Matthew Boyd says it will take more than return of Ryan Griffen to lift Bulldogs

Matthew Boyd will welcome the return of his successor as captain with open arms this weekend, but says the Western Bulldogs know it is what they do as a collective rather than any inspiration Ryan Griffen can provide that will dictate how they respond to their opening-round disappointment.

The Bulldogs were given a 65-point jolt by West Coast at Patersons Stadium last weekend. Boyd said they were beaten at their own contested-ball game. He sat down with Griffen on Tuesday to plot a swift response, and said all at Whitten Oval were acutely aware of what is required against North Melbourne on Sunday.

"When your captain comes back into the side, and such a great player for us, so important, it gives guys a lift," Boyd said of Griffen's imminent return from a back complaint. "But we can't rely on just injecting the side with talent to get us back to playing the sort of footy we want.

"[That] isn't based around skill or talent, it's based around the desire to work and to work for each other. Griff adds to that, no doubt about that, but we've all got to pick up the slack."

Boyd, who had 31 possessions and was among the Dogs' best last Sunday in his first game after three seasons as captain, said he knew the helplessness Griffen felt last weekend, having himself missed the first three games of 2013 with a calf injury. "[You feel] in some ways like you're letting your teammates down by not being out there."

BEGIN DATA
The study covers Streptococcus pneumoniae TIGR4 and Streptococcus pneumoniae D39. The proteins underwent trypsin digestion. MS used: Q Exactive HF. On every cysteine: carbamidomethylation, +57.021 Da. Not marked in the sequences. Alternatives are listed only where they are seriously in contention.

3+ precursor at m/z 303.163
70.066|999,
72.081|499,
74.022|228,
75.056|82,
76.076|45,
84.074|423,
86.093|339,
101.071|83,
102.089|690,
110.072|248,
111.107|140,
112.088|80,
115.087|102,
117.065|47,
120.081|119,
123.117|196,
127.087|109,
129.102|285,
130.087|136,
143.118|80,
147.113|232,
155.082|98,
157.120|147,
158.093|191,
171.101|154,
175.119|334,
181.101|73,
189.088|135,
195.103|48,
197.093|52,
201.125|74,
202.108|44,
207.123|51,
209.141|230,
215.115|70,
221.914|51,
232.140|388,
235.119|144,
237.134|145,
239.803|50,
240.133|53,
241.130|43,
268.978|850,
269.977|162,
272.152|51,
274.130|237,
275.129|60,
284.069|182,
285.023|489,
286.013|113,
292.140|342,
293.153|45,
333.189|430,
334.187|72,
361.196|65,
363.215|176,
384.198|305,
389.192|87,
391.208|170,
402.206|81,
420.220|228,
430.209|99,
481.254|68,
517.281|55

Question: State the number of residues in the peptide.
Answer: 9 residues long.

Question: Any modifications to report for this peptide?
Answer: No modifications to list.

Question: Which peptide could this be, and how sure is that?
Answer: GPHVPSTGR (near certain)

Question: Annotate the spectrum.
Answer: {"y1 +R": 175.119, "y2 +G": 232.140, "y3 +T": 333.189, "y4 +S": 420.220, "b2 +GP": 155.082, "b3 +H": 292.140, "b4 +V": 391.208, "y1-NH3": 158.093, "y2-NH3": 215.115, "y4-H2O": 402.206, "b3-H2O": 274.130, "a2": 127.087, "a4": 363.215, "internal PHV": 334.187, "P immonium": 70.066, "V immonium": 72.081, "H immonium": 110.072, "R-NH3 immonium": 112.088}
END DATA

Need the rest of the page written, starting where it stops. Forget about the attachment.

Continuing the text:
But he was adamant only a united and concerted response would bring the desired result against the Kangaroos, a team he regards as a top-four contender despite its own round-one defeat against Essendon.

"It's been a pretty honest appraisal from coaches and players, that's the pleasing thing – we're not trying to sugar-coat anything or hide behind travel, heat, the timeslot, all those things. The intensity and the endeavour wasn't there at the required standard, and it's now the responsibility of the players to fix it.

"You've got to be really resilient to play AFL footy and to be any good. I think our resilience is growing – the time before disappointment and getting back on the wagon and back into the next contest is getting shorter, and I think that shows a sign of a maturing team."

The 31-year-old veteran of 221 games said the major deficiency against the Eagles, who won the contested possession count 160-125, was "a fixable problem to have, because we know we're good at it and we know we can get back to doing it".

He said his own role in picking the team up was no different to when he was captain. "As a senior player and senior figure around the footy club, like it or not, you're the first person who gets looked to,'' he said.

"We all look to Macca [coach Brendan McCartney] to see how he responds and how he turns up on Tuesday to the footy club, and from there players look to senior people in the playing group. If we're dragging our bums behind us walking in on Tuesday and today, that sets the tone for the footy club, and you can't afford to do that.

"I think we showed some pretty good form over the pre-season and showed some real improvement, so the opportunity this week is that we get to go back out there and play the Bulldog way, and show ourselves that we can do it and the footy world that the style of footy we play will hold up and be really competitive. That's a great opportunity."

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